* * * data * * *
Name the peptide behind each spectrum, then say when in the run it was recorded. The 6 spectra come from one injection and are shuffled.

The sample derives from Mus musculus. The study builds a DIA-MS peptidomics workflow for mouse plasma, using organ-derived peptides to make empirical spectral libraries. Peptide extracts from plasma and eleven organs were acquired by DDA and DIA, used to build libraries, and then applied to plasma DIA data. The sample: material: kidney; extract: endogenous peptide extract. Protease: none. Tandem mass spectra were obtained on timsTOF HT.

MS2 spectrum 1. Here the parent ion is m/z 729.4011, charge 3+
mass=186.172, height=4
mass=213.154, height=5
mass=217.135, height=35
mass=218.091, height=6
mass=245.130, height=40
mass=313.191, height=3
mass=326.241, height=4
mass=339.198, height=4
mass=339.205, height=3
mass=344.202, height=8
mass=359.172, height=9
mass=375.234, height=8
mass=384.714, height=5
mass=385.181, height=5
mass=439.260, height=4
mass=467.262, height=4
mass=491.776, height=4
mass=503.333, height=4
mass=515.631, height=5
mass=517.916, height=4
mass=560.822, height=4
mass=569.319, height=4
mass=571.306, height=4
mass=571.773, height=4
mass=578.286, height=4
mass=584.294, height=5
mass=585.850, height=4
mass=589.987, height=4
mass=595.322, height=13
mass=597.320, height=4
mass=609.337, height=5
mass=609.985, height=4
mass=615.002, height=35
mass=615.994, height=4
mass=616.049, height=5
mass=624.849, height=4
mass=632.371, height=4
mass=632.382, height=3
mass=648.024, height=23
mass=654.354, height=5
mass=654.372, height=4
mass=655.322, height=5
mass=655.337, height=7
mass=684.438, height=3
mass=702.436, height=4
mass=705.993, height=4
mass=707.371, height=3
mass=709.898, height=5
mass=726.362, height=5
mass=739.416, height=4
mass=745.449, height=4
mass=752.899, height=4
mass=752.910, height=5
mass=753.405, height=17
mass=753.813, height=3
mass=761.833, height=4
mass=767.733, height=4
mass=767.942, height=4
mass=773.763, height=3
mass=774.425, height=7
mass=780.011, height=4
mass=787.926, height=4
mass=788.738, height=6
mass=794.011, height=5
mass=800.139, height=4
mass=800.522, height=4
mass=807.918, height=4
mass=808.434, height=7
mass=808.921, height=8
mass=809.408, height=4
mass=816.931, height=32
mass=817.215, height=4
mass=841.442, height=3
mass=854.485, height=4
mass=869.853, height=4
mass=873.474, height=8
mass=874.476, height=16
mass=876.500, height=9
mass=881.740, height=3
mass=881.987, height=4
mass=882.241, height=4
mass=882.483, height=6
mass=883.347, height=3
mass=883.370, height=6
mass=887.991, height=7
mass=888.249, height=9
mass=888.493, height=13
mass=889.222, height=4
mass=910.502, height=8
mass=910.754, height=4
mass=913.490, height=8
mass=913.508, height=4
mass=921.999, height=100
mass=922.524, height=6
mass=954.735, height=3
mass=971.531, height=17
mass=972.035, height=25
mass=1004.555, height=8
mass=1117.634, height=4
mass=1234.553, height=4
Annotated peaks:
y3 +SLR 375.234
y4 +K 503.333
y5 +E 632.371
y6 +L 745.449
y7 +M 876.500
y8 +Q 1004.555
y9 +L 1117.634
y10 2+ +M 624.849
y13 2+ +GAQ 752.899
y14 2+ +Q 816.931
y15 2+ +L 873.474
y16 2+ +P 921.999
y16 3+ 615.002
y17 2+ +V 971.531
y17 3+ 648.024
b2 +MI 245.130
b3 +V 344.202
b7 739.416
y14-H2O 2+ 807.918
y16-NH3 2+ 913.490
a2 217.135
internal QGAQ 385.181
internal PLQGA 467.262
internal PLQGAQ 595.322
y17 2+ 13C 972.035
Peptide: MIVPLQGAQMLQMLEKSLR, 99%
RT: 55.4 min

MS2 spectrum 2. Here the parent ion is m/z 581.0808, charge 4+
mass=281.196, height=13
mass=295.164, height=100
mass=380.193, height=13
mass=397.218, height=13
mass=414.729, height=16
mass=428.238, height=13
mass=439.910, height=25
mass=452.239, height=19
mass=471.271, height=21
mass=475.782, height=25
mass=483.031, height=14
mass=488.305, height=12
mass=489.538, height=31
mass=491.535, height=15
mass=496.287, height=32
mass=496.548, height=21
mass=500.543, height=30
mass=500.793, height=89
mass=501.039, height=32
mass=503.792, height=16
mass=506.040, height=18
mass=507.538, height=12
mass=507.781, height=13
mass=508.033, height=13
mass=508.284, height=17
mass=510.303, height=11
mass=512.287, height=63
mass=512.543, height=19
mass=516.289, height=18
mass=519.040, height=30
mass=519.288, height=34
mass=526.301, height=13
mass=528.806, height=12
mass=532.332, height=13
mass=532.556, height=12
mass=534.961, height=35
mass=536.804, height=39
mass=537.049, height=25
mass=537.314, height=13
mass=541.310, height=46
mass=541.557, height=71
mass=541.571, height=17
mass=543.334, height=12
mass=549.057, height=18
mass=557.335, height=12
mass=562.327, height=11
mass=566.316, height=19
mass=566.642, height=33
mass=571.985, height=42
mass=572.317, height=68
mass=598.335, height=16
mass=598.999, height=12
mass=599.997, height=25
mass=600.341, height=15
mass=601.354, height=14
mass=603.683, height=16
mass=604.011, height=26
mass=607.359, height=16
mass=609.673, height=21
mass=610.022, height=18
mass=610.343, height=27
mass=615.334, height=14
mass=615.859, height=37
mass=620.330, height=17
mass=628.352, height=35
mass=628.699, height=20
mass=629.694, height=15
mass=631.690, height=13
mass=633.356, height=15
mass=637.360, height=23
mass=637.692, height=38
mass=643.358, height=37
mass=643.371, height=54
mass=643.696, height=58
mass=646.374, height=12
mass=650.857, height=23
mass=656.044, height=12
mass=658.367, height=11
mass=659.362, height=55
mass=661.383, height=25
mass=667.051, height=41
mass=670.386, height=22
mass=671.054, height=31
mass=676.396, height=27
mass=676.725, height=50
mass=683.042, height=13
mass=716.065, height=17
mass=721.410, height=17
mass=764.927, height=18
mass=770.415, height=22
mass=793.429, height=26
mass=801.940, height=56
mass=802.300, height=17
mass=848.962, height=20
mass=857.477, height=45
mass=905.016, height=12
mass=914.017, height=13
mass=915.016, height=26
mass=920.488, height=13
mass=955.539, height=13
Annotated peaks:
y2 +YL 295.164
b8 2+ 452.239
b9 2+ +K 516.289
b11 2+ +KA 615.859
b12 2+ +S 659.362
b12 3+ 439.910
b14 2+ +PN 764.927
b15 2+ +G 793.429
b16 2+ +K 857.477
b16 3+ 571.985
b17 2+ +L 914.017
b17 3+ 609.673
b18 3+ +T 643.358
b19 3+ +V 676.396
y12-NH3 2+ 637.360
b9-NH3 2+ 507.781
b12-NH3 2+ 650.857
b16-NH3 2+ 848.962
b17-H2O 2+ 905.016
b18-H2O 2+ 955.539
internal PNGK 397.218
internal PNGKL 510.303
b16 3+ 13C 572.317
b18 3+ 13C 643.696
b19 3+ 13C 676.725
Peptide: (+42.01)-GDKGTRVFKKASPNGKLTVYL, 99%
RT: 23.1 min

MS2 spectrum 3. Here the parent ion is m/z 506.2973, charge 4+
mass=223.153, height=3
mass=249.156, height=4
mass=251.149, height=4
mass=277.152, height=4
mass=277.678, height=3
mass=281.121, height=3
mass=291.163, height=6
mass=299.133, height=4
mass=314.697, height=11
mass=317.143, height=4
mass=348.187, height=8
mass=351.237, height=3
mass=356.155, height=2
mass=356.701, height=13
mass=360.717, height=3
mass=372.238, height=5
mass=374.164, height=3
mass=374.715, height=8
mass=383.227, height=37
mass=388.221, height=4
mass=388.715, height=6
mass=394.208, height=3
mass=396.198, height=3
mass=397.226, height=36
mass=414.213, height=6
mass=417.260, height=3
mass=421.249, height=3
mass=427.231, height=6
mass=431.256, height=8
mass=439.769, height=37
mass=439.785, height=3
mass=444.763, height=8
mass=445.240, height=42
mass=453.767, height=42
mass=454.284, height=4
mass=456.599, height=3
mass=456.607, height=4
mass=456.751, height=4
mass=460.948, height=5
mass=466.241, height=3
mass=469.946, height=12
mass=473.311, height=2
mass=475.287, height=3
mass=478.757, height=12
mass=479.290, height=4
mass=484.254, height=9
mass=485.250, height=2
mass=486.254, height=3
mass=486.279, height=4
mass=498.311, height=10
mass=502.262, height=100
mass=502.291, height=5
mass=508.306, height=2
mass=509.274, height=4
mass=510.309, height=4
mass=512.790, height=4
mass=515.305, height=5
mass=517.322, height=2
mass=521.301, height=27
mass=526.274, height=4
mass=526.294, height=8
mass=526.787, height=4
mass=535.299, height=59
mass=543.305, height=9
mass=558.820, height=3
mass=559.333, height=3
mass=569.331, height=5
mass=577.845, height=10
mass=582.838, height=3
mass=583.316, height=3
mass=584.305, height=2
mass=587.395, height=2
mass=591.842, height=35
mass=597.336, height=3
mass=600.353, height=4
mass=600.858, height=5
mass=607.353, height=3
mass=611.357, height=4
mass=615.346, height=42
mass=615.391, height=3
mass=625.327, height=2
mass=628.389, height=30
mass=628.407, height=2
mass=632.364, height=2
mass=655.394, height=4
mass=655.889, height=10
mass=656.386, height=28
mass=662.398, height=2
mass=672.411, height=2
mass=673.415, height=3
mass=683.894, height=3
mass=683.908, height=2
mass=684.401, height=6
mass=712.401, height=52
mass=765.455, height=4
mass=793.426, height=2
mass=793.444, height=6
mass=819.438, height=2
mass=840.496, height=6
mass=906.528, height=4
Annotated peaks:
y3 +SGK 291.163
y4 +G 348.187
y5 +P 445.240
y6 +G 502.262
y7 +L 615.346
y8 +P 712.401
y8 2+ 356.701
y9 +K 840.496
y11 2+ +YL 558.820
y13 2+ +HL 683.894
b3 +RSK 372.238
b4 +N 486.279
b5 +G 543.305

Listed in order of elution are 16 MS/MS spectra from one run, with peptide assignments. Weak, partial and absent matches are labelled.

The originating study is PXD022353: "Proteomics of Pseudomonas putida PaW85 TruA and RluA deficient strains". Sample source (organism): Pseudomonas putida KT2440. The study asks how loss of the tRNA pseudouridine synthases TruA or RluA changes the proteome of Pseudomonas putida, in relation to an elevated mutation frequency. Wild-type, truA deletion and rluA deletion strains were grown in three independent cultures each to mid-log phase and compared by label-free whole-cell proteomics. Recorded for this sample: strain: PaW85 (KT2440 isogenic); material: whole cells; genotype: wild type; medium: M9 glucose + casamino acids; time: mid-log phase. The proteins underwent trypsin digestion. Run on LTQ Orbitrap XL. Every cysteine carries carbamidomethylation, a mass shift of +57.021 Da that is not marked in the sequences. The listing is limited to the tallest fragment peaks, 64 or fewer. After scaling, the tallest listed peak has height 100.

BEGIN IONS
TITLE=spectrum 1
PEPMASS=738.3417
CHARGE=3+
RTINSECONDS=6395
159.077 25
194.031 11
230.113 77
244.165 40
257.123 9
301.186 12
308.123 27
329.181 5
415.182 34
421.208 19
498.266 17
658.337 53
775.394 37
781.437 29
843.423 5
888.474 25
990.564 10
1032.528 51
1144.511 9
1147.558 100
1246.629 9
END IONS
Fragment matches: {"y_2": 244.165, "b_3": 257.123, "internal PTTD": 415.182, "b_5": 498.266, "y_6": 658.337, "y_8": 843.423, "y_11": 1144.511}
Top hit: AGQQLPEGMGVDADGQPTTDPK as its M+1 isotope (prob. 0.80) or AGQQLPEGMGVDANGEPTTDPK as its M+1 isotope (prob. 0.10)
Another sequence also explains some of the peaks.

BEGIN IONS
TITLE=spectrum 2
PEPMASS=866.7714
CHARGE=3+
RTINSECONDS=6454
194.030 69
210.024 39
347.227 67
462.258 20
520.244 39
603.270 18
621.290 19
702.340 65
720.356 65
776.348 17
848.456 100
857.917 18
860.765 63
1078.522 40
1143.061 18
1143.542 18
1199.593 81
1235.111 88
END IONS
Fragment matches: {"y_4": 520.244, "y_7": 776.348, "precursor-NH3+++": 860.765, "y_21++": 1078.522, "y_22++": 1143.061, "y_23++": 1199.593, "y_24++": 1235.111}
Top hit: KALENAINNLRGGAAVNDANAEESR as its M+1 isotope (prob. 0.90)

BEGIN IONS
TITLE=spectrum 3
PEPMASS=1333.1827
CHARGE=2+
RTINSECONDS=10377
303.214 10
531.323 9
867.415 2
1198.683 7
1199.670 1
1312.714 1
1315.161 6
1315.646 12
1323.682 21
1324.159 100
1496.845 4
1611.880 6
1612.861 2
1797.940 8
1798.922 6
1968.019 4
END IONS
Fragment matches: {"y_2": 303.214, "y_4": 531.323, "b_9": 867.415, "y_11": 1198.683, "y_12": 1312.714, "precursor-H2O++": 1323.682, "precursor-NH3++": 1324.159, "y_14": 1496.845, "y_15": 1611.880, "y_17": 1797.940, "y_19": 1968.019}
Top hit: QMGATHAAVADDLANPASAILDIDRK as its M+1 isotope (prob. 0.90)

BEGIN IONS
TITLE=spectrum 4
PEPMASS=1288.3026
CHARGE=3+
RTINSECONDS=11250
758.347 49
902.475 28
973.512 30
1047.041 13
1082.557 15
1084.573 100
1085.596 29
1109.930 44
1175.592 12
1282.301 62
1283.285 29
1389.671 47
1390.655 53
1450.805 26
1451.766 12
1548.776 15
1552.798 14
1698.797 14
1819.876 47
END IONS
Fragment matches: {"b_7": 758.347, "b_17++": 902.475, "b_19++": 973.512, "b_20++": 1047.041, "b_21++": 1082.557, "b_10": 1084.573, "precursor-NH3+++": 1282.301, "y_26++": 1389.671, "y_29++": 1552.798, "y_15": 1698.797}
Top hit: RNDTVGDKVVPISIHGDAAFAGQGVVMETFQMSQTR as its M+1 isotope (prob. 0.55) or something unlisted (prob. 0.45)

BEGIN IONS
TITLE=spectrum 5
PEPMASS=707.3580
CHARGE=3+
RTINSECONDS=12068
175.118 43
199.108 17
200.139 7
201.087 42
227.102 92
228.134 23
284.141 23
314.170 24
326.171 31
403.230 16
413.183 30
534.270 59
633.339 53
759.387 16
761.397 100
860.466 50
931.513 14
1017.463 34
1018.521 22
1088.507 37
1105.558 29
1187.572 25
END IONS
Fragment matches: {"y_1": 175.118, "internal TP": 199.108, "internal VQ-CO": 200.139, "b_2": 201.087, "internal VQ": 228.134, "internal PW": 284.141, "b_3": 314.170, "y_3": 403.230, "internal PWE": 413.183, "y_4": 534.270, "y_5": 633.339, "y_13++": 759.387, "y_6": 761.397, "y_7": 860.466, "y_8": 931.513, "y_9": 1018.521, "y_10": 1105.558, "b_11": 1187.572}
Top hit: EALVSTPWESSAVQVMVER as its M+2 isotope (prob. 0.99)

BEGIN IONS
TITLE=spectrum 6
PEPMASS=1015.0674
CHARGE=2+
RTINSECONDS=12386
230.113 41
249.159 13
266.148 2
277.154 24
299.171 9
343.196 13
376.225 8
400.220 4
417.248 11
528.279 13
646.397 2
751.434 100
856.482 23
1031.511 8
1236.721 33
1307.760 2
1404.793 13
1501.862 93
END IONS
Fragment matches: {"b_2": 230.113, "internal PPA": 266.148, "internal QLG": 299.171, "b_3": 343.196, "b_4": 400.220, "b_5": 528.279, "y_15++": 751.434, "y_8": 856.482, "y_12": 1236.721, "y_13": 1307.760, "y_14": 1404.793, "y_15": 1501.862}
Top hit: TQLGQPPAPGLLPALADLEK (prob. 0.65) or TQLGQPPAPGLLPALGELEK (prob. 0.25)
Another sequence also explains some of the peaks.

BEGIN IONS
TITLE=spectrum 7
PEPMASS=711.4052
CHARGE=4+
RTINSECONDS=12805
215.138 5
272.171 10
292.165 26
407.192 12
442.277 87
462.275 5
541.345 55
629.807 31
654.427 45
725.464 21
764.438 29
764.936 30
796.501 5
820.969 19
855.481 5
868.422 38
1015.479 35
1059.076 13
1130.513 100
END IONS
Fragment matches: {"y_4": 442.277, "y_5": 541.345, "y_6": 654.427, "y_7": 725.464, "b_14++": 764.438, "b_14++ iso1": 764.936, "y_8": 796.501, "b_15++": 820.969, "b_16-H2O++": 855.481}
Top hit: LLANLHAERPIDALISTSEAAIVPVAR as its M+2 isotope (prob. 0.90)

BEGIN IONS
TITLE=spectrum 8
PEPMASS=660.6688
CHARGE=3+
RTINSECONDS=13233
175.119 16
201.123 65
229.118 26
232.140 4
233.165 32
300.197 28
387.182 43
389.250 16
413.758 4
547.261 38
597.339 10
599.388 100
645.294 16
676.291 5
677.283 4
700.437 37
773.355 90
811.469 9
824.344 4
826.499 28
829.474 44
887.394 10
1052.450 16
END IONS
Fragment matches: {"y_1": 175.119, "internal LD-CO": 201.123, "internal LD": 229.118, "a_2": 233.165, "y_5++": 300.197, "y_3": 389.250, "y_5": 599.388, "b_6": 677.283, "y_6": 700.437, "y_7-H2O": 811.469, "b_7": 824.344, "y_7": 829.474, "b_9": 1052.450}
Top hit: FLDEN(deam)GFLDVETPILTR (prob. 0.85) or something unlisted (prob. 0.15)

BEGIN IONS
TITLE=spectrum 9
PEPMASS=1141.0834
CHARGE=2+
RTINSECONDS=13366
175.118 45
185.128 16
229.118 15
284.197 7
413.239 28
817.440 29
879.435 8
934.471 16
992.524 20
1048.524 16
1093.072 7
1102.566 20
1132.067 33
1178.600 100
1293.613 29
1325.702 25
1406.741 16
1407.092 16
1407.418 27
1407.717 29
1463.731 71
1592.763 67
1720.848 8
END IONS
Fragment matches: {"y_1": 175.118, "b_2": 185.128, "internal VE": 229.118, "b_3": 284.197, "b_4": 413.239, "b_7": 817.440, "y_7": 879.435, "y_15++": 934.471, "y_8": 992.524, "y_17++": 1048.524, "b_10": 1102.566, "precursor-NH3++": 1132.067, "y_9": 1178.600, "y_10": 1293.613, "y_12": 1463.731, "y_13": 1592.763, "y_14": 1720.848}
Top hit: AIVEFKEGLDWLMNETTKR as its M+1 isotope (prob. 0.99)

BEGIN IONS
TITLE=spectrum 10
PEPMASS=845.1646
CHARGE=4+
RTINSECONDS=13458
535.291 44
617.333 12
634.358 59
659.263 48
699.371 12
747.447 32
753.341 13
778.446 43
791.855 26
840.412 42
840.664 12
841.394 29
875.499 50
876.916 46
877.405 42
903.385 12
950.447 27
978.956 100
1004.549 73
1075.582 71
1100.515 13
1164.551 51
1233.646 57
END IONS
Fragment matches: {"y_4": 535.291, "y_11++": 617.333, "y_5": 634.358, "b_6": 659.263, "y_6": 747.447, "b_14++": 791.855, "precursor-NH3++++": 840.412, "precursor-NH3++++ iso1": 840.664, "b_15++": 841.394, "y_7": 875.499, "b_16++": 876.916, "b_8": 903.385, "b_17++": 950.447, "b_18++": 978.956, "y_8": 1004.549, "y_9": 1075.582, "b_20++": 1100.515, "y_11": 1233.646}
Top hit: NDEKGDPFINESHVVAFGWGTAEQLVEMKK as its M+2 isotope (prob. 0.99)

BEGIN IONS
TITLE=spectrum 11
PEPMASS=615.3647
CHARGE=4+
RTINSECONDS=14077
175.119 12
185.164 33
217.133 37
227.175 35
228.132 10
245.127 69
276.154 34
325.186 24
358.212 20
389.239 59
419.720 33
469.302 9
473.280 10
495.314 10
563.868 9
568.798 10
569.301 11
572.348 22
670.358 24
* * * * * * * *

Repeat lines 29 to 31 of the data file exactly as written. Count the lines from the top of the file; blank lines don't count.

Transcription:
mass=584.294, height=5
mass=585.850, height=4
mass=589.987, height=4